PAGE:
Natural Remedies and Alternative Treatments
Omega-3 fatty acids may help to reduce bipolar symptoms. No herbal or natural remedies are effective in treating bipolar disorder.

Controlling stress, keeping to a regular sleep schedule, having friends or family to support you, and being more relaxed may help manage manic or depressive episodes.

How long will the effects last?
Bipolar disorder may last a lifetime. Symptoms may also become more frequent as people age. Follow the treatment prescribed. Bipolar disorder can be managed even if it is not cured.

What can I do to help myself or my loved one?

  • Take your medicines every day, even if you are feeling well.
  • Stopping your medicines when you feel well may bring about episodes.
  • Watch yourself for the beginning signs of a manic or depressive episode.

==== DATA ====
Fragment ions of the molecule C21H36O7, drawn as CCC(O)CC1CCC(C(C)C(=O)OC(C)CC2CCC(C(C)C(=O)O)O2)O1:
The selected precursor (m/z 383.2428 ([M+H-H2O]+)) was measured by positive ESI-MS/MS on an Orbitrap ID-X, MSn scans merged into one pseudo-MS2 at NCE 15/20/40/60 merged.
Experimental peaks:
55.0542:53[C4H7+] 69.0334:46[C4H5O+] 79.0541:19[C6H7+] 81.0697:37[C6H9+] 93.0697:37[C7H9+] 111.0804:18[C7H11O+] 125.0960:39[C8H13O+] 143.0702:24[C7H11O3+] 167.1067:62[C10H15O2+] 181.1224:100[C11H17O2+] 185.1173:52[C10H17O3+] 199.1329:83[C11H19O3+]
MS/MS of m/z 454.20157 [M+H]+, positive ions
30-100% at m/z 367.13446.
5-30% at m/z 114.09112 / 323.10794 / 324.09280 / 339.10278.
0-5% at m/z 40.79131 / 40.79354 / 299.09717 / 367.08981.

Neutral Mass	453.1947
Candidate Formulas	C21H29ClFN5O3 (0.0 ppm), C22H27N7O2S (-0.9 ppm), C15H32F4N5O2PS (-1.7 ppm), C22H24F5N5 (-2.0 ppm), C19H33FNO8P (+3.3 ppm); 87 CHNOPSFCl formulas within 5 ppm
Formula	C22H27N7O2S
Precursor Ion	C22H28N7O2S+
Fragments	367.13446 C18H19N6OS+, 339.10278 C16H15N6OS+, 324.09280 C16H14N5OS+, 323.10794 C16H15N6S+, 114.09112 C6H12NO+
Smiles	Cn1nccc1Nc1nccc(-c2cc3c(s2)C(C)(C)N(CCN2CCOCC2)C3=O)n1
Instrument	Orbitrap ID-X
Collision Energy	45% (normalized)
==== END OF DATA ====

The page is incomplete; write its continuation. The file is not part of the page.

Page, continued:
• Ask others around you to also watch closely.
  • Stick to regular sleep and exercise routines even when you travel.
  • Eat a healthy diet.
  • Do not abuse drugs or alcohol.
  • Do not drink too much caffeine.
  • Check with the health care provider treating you for bipolar disorder before you take other medicines to make sure there is no conflict with your bipolar medicines.
  • Contact organizations such as the Depression and Bipolar Support Alliance (DBSA), the National Alliance for the Mentally Ill (NAMI), and the Mental Health America (formerly the National Mental Health Association or NMHA) for information and support.

When should I seek help?
If you are showing the signs of either a manic or depressive episode, seek professional help quickly. Do not try to treat your illness by yourself. Professional treatment is necessary. If bipolar disorder is not treated, it tends to get worse. The mania and depression can be more severe and episodes happen more often. Most of the time, you will feel much better after a few weeks of treatment.

Get emergency care if you or a loved one has serious thoughts of suicide or harming others. Also get emergency help if manic behavior becomes so wild that it endangers you or others.